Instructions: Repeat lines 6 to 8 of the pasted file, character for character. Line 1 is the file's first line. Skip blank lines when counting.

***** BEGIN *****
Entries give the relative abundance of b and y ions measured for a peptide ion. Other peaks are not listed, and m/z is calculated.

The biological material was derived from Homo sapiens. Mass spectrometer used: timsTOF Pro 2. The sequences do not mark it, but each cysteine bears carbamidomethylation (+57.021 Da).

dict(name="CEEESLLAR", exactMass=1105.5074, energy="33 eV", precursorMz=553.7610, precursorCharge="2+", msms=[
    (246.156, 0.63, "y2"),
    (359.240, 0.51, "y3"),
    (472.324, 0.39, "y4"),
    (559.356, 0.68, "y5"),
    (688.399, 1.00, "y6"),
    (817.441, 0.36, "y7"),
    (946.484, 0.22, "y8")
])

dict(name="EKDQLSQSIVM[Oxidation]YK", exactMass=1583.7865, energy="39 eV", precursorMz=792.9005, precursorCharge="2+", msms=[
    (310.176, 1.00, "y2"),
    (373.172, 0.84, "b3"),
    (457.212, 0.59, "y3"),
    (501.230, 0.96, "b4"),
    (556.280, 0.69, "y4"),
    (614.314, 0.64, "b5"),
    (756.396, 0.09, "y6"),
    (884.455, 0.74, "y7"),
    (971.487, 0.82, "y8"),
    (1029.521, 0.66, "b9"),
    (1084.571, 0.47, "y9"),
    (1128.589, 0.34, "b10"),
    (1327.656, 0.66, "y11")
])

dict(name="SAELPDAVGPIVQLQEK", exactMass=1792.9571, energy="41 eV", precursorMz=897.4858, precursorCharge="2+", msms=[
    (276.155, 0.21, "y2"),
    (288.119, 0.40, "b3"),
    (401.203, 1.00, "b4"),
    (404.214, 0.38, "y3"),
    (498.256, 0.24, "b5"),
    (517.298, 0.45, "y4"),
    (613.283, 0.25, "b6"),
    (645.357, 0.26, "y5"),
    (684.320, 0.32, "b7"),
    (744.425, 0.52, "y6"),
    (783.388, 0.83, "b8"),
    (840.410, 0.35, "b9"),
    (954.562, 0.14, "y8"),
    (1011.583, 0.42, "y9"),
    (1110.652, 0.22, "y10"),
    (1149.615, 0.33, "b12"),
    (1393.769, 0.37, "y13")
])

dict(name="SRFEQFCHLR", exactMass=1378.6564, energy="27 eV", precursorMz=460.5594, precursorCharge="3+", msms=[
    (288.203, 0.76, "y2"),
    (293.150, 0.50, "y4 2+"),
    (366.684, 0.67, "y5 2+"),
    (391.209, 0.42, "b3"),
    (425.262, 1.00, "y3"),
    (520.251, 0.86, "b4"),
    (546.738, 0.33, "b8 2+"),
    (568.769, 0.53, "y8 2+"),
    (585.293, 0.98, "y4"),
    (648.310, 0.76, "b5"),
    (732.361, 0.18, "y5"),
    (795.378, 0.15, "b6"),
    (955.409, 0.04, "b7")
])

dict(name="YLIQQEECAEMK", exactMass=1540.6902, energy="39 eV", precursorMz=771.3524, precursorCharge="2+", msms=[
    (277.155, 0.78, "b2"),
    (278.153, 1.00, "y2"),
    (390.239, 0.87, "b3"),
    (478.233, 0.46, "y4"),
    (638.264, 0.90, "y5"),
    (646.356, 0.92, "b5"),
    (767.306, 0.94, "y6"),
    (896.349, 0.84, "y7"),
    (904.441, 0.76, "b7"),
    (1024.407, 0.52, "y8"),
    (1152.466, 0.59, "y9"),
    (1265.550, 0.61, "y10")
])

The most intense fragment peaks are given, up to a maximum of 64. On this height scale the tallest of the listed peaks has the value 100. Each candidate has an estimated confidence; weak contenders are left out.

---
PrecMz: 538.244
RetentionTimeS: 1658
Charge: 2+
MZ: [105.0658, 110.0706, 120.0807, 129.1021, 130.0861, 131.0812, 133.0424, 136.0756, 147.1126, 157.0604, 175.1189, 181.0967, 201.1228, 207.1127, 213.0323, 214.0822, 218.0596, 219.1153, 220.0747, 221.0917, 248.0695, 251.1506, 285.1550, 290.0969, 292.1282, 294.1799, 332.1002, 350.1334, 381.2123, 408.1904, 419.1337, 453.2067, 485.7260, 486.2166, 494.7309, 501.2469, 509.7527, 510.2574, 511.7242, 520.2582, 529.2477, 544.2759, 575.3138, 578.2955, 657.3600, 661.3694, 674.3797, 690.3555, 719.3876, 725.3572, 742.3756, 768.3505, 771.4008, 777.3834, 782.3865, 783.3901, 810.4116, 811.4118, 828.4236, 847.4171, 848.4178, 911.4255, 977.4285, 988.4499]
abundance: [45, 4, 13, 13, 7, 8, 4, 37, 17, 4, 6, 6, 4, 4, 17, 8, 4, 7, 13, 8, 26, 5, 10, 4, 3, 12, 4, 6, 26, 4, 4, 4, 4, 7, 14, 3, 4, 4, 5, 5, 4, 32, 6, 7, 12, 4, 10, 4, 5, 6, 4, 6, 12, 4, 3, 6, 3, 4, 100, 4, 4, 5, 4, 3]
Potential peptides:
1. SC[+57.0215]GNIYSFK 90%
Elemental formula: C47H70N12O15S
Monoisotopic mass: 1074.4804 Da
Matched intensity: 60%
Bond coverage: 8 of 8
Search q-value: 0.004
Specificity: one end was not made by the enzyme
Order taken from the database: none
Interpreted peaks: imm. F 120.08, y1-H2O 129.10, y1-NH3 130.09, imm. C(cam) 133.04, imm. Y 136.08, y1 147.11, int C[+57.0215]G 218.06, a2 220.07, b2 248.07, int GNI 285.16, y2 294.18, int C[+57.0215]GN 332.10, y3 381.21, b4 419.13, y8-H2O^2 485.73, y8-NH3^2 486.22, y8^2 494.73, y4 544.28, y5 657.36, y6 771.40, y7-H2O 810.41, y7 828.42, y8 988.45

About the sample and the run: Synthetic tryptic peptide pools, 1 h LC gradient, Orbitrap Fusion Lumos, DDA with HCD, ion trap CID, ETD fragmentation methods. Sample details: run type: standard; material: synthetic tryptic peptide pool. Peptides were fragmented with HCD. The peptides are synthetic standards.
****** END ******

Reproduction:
    (472.324, 0.39, "y4"),
    (559.356, 0.68, "y5"),
    (688.399, 1.00, "y6"),